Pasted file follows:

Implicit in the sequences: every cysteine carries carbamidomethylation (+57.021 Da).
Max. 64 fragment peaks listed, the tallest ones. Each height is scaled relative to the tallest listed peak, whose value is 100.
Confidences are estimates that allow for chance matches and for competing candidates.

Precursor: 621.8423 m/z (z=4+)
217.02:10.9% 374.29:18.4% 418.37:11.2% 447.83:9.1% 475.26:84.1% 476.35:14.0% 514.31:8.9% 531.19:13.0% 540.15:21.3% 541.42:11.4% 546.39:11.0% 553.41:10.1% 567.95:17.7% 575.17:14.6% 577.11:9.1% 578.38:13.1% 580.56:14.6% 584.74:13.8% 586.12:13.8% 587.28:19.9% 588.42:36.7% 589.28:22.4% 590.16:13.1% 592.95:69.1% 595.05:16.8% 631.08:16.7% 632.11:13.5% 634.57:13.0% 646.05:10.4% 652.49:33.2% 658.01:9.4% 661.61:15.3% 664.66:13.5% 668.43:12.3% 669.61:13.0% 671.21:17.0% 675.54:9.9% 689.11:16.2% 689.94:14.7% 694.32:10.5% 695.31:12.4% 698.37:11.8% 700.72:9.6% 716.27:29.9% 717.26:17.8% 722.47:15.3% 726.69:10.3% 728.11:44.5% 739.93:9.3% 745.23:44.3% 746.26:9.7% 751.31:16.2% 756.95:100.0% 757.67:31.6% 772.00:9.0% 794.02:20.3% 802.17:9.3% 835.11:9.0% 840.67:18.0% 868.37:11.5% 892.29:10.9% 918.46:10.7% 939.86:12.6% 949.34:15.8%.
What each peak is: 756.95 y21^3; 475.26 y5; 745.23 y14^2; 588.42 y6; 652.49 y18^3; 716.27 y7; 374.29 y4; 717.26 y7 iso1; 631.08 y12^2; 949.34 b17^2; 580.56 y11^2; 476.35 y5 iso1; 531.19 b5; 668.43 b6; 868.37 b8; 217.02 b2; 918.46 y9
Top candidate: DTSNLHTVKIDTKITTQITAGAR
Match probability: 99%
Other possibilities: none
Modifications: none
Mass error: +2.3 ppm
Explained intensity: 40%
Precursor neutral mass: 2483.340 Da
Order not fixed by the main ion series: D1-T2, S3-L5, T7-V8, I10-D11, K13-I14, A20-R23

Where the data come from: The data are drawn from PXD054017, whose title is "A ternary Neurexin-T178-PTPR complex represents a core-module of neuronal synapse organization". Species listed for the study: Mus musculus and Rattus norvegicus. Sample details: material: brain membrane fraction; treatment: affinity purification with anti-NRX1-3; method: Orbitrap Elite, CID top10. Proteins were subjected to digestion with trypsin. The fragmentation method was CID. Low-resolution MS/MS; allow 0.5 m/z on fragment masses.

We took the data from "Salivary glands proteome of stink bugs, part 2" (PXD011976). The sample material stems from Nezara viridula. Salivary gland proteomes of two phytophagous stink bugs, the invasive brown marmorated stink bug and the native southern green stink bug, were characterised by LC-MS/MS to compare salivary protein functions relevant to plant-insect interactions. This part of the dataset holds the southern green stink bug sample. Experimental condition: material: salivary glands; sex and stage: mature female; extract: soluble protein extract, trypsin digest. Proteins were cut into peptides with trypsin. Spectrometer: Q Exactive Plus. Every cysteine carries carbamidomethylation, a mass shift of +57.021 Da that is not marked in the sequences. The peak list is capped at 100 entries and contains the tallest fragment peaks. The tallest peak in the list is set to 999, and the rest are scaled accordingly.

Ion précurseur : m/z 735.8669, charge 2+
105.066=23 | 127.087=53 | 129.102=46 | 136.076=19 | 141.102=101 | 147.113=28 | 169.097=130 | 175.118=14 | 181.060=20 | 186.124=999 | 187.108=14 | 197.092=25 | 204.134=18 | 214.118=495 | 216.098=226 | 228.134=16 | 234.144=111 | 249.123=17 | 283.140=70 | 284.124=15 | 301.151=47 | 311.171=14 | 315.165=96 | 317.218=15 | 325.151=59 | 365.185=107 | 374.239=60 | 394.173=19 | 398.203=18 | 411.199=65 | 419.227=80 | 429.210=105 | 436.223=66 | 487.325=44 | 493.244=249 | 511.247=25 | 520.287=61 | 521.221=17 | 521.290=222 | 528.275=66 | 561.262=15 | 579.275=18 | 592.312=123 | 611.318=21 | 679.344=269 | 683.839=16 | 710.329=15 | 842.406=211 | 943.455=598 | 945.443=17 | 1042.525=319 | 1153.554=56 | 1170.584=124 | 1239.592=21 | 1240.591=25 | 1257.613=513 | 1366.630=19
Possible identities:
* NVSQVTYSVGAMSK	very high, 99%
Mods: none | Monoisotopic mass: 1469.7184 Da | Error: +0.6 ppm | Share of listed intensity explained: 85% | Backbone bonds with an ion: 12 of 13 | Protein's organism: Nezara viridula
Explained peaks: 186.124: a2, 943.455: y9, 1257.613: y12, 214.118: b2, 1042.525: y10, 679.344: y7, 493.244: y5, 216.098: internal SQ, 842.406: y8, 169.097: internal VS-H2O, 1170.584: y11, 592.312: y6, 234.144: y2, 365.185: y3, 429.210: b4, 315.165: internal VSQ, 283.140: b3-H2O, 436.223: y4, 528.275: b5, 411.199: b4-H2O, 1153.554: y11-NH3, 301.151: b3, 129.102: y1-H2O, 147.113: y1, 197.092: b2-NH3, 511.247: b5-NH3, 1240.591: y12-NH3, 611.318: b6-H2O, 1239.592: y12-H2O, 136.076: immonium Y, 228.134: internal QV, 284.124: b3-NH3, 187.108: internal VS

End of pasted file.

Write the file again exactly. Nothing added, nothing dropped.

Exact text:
Implicit in the sequences: every cysteine carries carbamidomethylation (+57.021 Da).
Max. 64 fragment peaks listed, the tallest ones. Each height is scaled relative to the tallest listed peak, whose value is 100.
Confidences are estimates that allow for chance matches and for competing candidates.

Precursor: 621.8423 m/z (z=4+)
217.02:10.9% 374.29:18.4% 418.37:11.2% 447.83:9.1% 475.26:84.1% 476.35:14.0% 514.31:8.9% 531.19:13.0% 540.15:21.3% 541.42:11.4% 546.39:11.0% 553.41:10.1% 567.95:17.7% 575.17:14.6% 577.11:9.1% 578.38:13.1% 580.56:14.6% 584.74:13.8% 586.12:13.8% 587.28:19.9% 588.42:36.7% 589.28:22.4% 590.16:13.1% 592.95:69.1% 595.05:16.8% 631.08:16.7% 632.11:13.5% 634.57:13.0% 646.05:10.4% 652.49:33.2% 658.01:9.4% 661.61:15.3% 664.66:13.5% 668.43:12.3% 669.61:13.0% 671.21:17.0% 675.54:9.9% 689.11:16.2% 689.94:14.7% 694.32:10.5% 695.31:12.4% 698.37:11.8% 700.72:9.6% 716.27:29.9% 717.26:17.8% 722.47:15.3% 726.69:10.3% 728.11:44.5% 739.93:9.3% 745.23:44.3% 746.26:9.7% 751.31:16.2% 756.95:100.0% 757.67:31.6% 772.00:9.0% 794.02:20.3% 802.17:9.3% 835.11:9.0% 840.67:18.0% 868.37:11.5% 892.29:10.9% 918.46:10.7% 939.86:12.6% 949.34:15.8%.
What each peak is: 756.95 y21^3; 475.26 y5; 745.23 y14^2; 588.42 y6; 652.49 y18^3; 716.27 y7; 374.29 y4; 717.26 y7 iso1; 631.08 y12^2; 949.34 b17^2; 580.56 y11^2; 476.35 y5 iso1; 531.19 b5; 668.43 b6; 868.37 b8; 217.02 b2; 918.46 y9
Top candidate: DTSNLHTVKIDTKITTQITAGAR
Match probability: 99%
Other possibilities: none
Modifications: none
Mass error: +2.3 ppm
Explained intensity: 40%
Precursor neutral mass: 2483.340 Da
Order not fixed by the main ion series: D1-T2, S3-L5, T7-V8, I10-D11, K13-I14, A20-R23

Where the data come from: The data are drawn from PXD054017, whose title is "A ternary Neurexin-T178-PTPR complex represents a core-module of neuronal synapse organization". Species listed for the study: Mus musculus and Rattus norvegicus. Sample details: material: brain membrane fraction; treatment: affinity purification with anti-NRX1-3; method: Orbitrap Elite, CID top10. Proteins were subjected to digestion with trypsin. The fragmentation method was CID. Low-resolution MS/MS; allow 0.5 m/z on fragment masses.

We took the data from "Salivary glands proteome of stink bugs, part 2" (PXD011976). The sample material stems from Nezara viridula. Salivary gland proteomes of two phytophagous stink bugs, the invasive brown marmorated stink bug and the native southern green stink bug, were characterised by LC-MS/MS to compare salivary protein functions relevant to plant-insect interactions. This part of the dataset holds the southern green stink bug sample. Experimental condition: material: salivary glands; sex and stage: mature female; extract: soluble protein extract, trypsin digest. Proteins were cut into peptides with trypsin. Spectrometer: Q Exactive Plus. Every cysteine carries carbamidomethylation, a mass shift of +57.021 Da that is not marked in the sequences. The peak list is capped at 100 entries and contains the tallest fragment peaks. The tallest peak in the list is set to 999, and the rest are scaled accordingly.

Ion précurseur : m/z 735.8669, charge 2+
105.066=23 | 127.087=53 | 129.102=46 | 136.076=19 | 141.102=101 | 147.113=28 | 169.097=130 | 175.118=14 | 181.060=20 | 186.124=999 | 187.108=14 | 197.092=25 | 204.134=18 | 214.118=495 | 216.098=226 | 228.134=16 | 234.144=111 | 249.123=17 | 283.140=70 | 284.124=15 | 301.151=47 | 311.171=14 | 315.165=96 | 317.218=15 | 325.151=59 | 365.185=107 | 374.239=60 | 394.173=19 | 398.203=18 | 411.199=65 | 419.227=80 | 429.210=105 | 436.223=66 | 487.325=44 | 493.244=249 | 511.247=25 | 520.287=61 | 521.221=17 | 521.290=222 | 528.275=66 | 561.262=15 | 579.275=18 | 592.312=123 | 611.318=21 | 679.344=269 | 683.839=16 | 710.329=15 | 842.406=211 | 943.455=598 | 945.443=17 | 1042.525=319 | 1153.554=56 | 1170.584=124 | 1239.592=21 | 1240.591=25 | 1257.613=513 | 1366.630=19
Possible identities:
* NVSQVTYSVGAMSK	very high, 99%
Mods: none | Monoisotopic mass: 1469.7184 Da | Error: +0.6 ppm | Share of listed intensity explained: 85% | Backbone bonds with an ion: 12 of 13 | Protein's organism: Nezara viridula
Explained peaks: 186.124: a2, 943.455: y9, 1257.613: y12, 214.118: b2, 1042.525: y10, 679.344: y7, 493.244: y5, 216.098: internal SQ, 842.406: y8, 169.097: internal VS-H2O, 1170.584: y11, 592.312: y6, 234.144: y2, 365.185: y3, 429.210: b4, 315.165: internal VSQ, 283.140: b3-H2O, 436.223: y4, 528.275: b5, 411.199: b4-H2O, 1153.554: y11-NH3, 301.151: b3, 129.102: y1-H2O, 147.113: y1, 197.092: b2-NH3, 511.247: b5-NH3, 1240.591: y12-NH3, 611.318: b6-H2O, 1239.592: y12-H2O, 136.076: immonium Y, 228.134: internal QV, 284.124: b3-NH3, 187.108: internal VS